Illuminating cell organization with CRISPR-based gene tagging

The genome editing tool known as CRISPR/Cas9 has opened many doors for biomedical research by allowing scientists to precisely edit DNA sequences and alter function. The technology offers hope for correcting genetic defects and preventing disease. Scientists deploy glowing fluorescent tags to help them visualize  … Read more

MBoC plans special issue on Forces On and Within Cells
October 2017 Newslettermboc

David Drubin, Editor-in-Chief of Molecular Biology of the Cell (MBoC), and Valerie Weaver, an Associate Editor of MBoC, have announced plans to publish a second special issue on “Forces On and Within Cells.” The first such special issue was published in July 2017 ( Weaver,  … Read more

What’s it all about? Organoids

The second installment of the “What’s it all about series?” aims to tackle the broad utilization of in vitro three-dimensional (3D) culture models, termed organoids. There are numerous definitions for what constitutes an organoid, and just as many applications for their use. Though sometimes hard  … Read more

Cryo-EM: Nobel Prize-winning technique that’s sharpening view into cells

The 2017 Nobel Prize in Chemistry has been awarded to the team of scientists responsible for developing cryo-electron microscopy (cryo-EM), which allows researchers to view biomolecules with high resolution. The Nobel laureates include Jacques Dubochet of the University of Lausanne, Switzerland; Joachim Frank of Columbia  … Read more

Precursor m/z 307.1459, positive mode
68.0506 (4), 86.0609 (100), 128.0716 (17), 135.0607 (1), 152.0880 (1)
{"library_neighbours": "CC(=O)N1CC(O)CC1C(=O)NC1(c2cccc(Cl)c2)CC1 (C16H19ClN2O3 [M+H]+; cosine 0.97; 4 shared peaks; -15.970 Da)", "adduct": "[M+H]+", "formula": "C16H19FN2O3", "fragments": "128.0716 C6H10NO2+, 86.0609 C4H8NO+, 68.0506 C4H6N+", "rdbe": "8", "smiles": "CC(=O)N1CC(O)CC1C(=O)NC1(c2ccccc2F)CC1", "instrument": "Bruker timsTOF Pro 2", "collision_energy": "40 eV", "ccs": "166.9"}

Understanding nature through description
September 2017 NewsletterPresident's Columns

I had the good fortune to have an exceptionally good anatomy teacher during my first year of medical school. One of the exercises during labs was to identify structures. I recall how adamant he was in expecting us not to rush to a “guess,” even  … Read more

What’s it all about? CRISPR/Cas

Science changes over time. The collective knowledge of a field builds upon itself as new techniques allow us to ask new questions and find new answers. Sometimes as trainees we become ultra-focused on our current experiments and projects, missing these shifts in standards. Have you noticed  … Read more

Nanoscale forces measured in aortic smooth muscle cells tell story of disease

Researchers from Virginia Tech and the University of Pittsburgh have collaborated to employ a novel nanoscale fibrous system that can measure the tiny forces exerted by and upon individual cells with extreme precision. The team hopes that this platform, which investigators call nanonet force microscopy  … Read more

Data deleted, truth denied

Making data disappear does not change the truth. We find ourselves in a dangerous moment where data and science— availability and process—are concerned. Anyone working in science has seen the consequences of data manipulation by scientists themselves: shame, censure, and the spite of your colleagues  … Read more

Harris’s book explores critical topic of scientific rigor

The American Society for Cell Biology (ASCB) was one of the first to highlight issues of reproducibility with science, so it was with great anticipation that I picked up Richard Harris’s book, Rigor Mortis: How Sloppy Science Creates Worthless Cures, Crushes Hope and Wastes Billions.  … Read more

Green Is Not the New Gold: Beware of False Models for Open Access
March/April 2017 NewsletterPresident's Columns

This President’s Column is by guest columnist Maria Leptin, Director of the European Molecular Biology Organization (EMBO). EMBO and ASCB are holding joint meetings in 2017 and 2018. Publishing scientific results involves a large and complex network of participants and interested parties, each with its  … Read more